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The Sciences

The Journey of Early Humans Leaving Africa Reveals a Key Migration Point

New research uncovers the journey of early humans from Africa, revealing the Persian Plateau as a key migration point before spreading to Europe and Asia.

By Sara NovakJun 7, 2024 10:00 AM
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(Credit: Gorodenkoff/Shutterstock)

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We know that humans evolved in Africa from our ape-like ancestors, starting around 6 million years ago. We came down from the trees, began to walk upright, found fire, hunted and gathered, constructed weapons and tools, and then some of us migrated out of Africa.

In time, Homo sapiens spread all over the world and became the only remaining hominins after Neanderthals died out around 40,000 years ago.

But while we know that H. sapiens started in Africa before populating the rest of the planet, for a long time, we didn’t know where they went when they first left. But now, new research is uncovering details about life after Africa.

Where in Africa Did Humans Originate?

A new study published in Nature uses genomic evidence to show that humans first landed on the Persian Plateau between 60,000 years and 70,000 years ago but didn’t spread into the rest of Europe and Asia until around 45,000 years ago. Luca Pagani, lead study author and an anthropologist at the University of Padova in Padova, Italy, wanted to know what happened during that 15,000-year period in between.

Researchers found that the area in and around the Persian Plateau, which became Mesopotamia and the Persian Gulf, served as an initial jumping-off point for the population of early humans who first left Africa.

Using modern and ancient genomes, Pagani and his team were able to show these were likely the first Europeans and East Asians. While there is no direct evidence from that time period, they were able to reconstruct the most likely genome and point to its geographical source.


Read More: Where Was the Birthplace of Modern Humans?


Why Early Humans Left Africa

We can’t know for sure why early humans left Africa and chose the Persian Plateau to land for the next 15,000 years. But it was likely pretty basic. They could go, so they did.

“At that time humans were still hunter-gatherers, they were likely following the animals they hunted and the plants that they could eat,” says Pagani.

If another area opened up without the competition of another human group, then it’s most likely that humans would go and explore that new area. There were no borders or countries, it was just about survival at all costs, says Pagani. Leaving the continent of Africa would likely have been just about moving into another territory.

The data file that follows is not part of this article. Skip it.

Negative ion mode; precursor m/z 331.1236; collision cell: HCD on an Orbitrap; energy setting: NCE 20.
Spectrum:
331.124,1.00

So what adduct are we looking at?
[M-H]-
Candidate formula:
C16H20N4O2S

The only borders at that time were natural, meaning that climate would have impacted human occupation. “Aridity played a role in where humans could go at that time,” says Pagani.


Read More: Why Did Early Humans Leave Africa?


How Humans Migrated Out of Africa

It’s likely that early humans would have left Africa in groups made up of a few dozen people through the Nile River corridor, which although it was arid, was always adjacent to a reliable water source. We also can’t rule out, says Pagani, that they reached Europe through the Bab el-Mandeb Strait, a strip of land that connects the Red Sea with the Gulf of Aden and the Indian Ocean.

After spending around 15,000 years on the Persian Plateau, the first group that left landed in the modern-day Czech Republic but would later become extinct. We know this because their genome did not contribute to any modern populations, says Pagani. In fact, a number of human populations that left Africa did not survive. It was a time of much trial and error.

In the end, what amounts to several thousand early humans made the first leap toward a global population and while very few succeeded initially, eventually they would reach all corners of the planet. 


Read More: It's Official: Timeline For Human Migration Gets A Rewrite


Article Sources

Our writers at Discovermagazine.com use peer-reviewed studies and high-quality sources for our articles, and our editors review for scientific accuracy and editorial standards. Review the sources used below for this article:


Sara Novak is a science journalist based in South Carolina. In addition to writing for Discover, her work appears in Scientific American, Popular Science, New Scientist, Sierra Magazine, Astronomy Magazine, and many more. She graduated with a bachelor’s degree in Journalism from the Grady School of Journalism at the University of Georgia. She's also a candidate for a master’s degree in science writing from Johns Hopkins University, (expected graduation 2023).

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